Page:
Cam cleats are also known in the art as will be seen from Hume, U.S. Pat. No. 3,265,032 which discloses a base having a pair of cam elements pivoted on the base on pins for movement toward or away from each other. Both the Winther and Hume cleats consist of a plurality of movable parts and thus are relatively difficult to manipulate, are relatively expensive to build and require a degree of maintenance to keep operable, particularly when used in salt water.
Cord holding devices such as those disclosed in Miller, U.S. Pat. No. 2,579,689 and Roussel, U.S. Pat. No. 879,591 are also known, but besides being of a construction significantly different from the present invention, they deal with the unrelated problem of packaging articles.
SUMMARY OF THE INVENTION It is an object of my invention to provide a line holder in fixed position on a marine craft whereby a line may be firmly fastened thereto and yet easily adjustable lengthwise therein.
It'is another object of my invention to provide a line holder which does not require tying of the line thereto and which may be operated with one hand.
It is a further object of my invention to provide a line holder which has no moving parts and is thus inexpensive to manufacture.
Still another object of my invention is to provide a line holder for use with a fender line having a plurality of knots spaced along its length.
One more object of my invention is provided a line holder having a mounting means associated therewith whereby it may be mounted at an angle with respect to the mounting surface.
And another object of my invention is to provide a line holder for use with a line having a plurality of knots spaced thereon such that the line is fastened thereto by running the line therethrough in one direction until a knot is clamped therein, and unfastened by retracting the line until the knot is freed therefrom.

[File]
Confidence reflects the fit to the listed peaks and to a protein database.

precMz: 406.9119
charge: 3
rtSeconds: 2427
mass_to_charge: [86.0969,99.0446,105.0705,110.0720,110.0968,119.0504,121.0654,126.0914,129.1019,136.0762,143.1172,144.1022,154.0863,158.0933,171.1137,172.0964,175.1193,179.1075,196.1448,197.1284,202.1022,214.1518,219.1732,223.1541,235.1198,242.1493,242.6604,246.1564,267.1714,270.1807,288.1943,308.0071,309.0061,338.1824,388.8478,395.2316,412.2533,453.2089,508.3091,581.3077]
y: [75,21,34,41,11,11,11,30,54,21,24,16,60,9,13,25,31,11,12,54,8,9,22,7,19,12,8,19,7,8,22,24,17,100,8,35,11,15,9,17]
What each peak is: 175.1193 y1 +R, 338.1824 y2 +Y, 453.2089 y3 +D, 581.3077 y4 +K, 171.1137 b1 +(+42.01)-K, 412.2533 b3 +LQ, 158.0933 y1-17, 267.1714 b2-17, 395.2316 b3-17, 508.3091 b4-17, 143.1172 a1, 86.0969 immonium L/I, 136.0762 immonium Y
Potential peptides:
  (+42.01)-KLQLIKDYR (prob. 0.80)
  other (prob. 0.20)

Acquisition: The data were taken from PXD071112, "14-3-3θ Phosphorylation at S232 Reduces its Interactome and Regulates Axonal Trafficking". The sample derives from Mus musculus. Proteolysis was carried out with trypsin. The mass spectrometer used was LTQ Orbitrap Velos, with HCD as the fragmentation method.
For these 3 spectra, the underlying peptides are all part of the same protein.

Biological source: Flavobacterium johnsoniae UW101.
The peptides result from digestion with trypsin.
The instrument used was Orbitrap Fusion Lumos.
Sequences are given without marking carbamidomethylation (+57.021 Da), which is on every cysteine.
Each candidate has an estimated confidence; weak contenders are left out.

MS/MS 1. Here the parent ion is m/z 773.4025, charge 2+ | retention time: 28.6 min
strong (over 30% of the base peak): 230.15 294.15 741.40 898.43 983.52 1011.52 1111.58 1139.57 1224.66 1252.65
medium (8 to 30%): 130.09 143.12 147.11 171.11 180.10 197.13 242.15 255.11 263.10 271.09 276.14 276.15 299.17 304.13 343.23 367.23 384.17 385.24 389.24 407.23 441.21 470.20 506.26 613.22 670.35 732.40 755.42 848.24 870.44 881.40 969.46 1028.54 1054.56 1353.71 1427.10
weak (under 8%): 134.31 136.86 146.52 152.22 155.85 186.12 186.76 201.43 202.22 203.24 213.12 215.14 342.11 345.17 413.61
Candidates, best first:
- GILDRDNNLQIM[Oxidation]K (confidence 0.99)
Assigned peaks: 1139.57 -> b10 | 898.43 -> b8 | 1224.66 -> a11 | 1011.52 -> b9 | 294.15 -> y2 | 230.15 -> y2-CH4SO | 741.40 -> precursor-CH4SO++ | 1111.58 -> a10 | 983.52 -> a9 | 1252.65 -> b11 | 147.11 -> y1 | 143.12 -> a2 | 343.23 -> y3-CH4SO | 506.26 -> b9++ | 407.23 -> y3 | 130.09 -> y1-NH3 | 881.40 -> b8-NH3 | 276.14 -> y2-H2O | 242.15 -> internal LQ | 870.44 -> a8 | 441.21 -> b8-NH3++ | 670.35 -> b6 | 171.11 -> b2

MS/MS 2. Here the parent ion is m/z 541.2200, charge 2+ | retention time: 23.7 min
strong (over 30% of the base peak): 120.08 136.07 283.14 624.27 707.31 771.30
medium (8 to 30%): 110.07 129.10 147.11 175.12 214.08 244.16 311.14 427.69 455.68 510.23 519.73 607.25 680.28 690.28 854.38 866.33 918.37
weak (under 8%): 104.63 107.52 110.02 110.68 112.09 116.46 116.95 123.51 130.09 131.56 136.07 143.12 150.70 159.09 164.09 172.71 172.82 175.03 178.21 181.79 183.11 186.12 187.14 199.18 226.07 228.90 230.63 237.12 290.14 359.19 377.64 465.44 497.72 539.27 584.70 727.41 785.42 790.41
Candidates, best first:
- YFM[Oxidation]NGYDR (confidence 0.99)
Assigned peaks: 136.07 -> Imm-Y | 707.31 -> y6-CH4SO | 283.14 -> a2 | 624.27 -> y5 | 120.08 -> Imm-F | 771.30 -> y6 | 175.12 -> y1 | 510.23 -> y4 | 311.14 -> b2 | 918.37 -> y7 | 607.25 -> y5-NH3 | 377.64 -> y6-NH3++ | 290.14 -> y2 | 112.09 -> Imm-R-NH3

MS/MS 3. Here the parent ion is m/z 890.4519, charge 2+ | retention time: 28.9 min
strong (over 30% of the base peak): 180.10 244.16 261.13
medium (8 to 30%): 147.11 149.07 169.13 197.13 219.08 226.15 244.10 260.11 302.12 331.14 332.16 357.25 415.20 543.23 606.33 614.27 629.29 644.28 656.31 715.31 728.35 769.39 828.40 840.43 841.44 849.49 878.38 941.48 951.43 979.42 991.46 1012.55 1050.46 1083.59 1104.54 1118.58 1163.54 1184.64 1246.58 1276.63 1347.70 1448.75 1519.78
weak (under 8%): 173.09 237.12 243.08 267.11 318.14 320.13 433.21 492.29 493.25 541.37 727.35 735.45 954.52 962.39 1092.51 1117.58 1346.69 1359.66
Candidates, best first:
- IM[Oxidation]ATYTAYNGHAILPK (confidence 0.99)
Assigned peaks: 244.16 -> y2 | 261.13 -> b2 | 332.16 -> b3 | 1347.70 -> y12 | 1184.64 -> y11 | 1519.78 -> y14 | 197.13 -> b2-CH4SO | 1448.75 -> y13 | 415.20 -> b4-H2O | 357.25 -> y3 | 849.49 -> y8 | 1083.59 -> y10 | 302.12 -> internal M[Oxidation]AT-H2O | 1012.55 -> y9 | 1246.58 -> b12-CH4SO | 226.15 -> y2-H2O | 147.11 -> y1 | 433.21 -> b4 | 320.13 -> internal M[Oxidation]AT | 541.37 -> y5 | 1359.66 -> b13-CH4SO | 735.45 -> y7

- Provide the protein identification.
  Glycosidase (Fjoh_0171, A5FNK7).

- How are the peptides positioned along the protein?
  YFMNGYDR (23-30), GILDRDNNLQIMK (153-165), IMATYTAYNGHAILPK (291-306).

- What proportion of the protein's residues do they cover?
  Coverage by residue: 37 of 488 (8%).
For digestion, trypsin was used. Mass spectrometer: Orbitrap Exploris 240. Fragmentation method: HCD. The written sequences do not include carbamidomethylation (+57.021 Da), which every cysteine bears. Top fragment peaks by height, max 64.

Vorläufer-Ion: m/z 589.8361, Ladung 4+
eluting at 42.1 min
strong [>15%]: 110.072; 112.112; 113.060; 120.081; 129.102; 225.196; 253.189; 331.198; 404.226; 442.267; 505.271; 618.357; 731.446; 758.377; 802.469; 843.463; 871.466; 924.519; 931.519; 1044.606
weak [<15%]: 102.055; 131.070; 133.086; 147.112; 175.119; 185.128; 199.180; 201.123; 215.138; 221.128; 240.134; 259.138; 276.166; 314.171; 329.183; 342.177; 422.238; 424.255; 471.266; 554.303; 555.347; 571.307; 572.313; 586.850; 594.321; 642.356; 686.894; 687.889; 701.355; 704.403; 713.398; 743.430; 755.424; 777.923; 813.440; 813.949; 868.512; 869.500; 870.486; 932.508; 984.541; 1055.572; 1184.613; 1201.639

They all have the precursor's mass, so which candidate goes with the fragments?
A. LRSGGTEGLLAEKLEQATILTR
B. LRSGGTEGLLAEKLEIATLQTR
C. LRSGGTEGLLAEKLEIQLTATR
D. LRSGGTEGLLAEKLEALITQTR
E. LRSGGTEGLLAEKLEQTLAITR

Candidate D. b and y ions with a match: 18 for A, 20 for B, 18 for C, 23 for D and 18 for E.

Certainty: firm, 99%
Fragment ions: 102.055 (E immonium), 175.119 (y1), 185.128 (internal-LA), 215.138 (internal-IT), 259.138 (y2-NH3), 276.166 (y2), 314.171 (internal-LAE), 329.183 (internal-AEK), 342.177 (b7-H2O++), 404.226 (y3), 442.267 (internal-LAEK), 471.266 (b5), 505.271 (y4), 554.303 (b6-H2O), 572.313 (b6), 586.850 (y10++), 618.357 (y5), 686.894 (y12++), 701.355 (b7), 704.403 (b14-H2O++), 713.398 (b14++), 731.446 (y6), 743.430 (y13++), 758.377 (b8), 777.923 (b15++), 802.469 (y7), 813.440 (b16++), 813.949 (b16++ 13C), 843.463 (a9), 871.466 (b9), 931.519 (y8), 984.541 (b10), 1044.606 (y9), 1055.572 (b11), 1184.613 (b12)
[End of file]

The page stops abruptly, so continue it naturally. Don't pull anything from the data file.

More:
Other objects and advantages as well as the construction and operation of my invention in its various forms will be better understood by reference to the following description in connection with the accompanying drawings in which:
FIG. 1 is a perspective view of a line holder typifying the instant invention;
FIG. 2 is a front elevation view of the line holder of FIG. 1;
FIG. 3 is a view taken along line 3-3 of FIG. 2, including a knotted line entering and seated therein;
FIG. 4 is a plan view of the line holder of FIG. 1;
FIG. 5 is a sectional side elevation view of the line holder, together with an integralmounting means and conventional fasteners, shown mounted on a vertical railing support;
FIG. 6 is a sectional perspective view of the line holder showing a modified form of mounting means;
FIG. 7 illustrates typical use of the line holder in connection with the railing of 'a marine craft; and
FIG. 8 illustrates typical use of the line holder to hold a fender disposed between the hull of Murine craft and a pier.
DESCRIPTION OF THE PREFERRED EMBODIMENTS Referring now to the drawings, and particularly to FIGS. 1-4, line holder 10 is shown comprising a unitary element curved to form a longitudinally tapered channel. Line holder 10 includes rear portion 12 and side portions 14 and 16. Rear portion 12 is slightly tapered along its length such that the top portion thereof is wider than the bottom portion. As shown in FIGS. 14, rear portion 12 is relatively flat, however, it is understood that the curvature of this portion could be increased, for example, to conform to the surface on which it is mounted.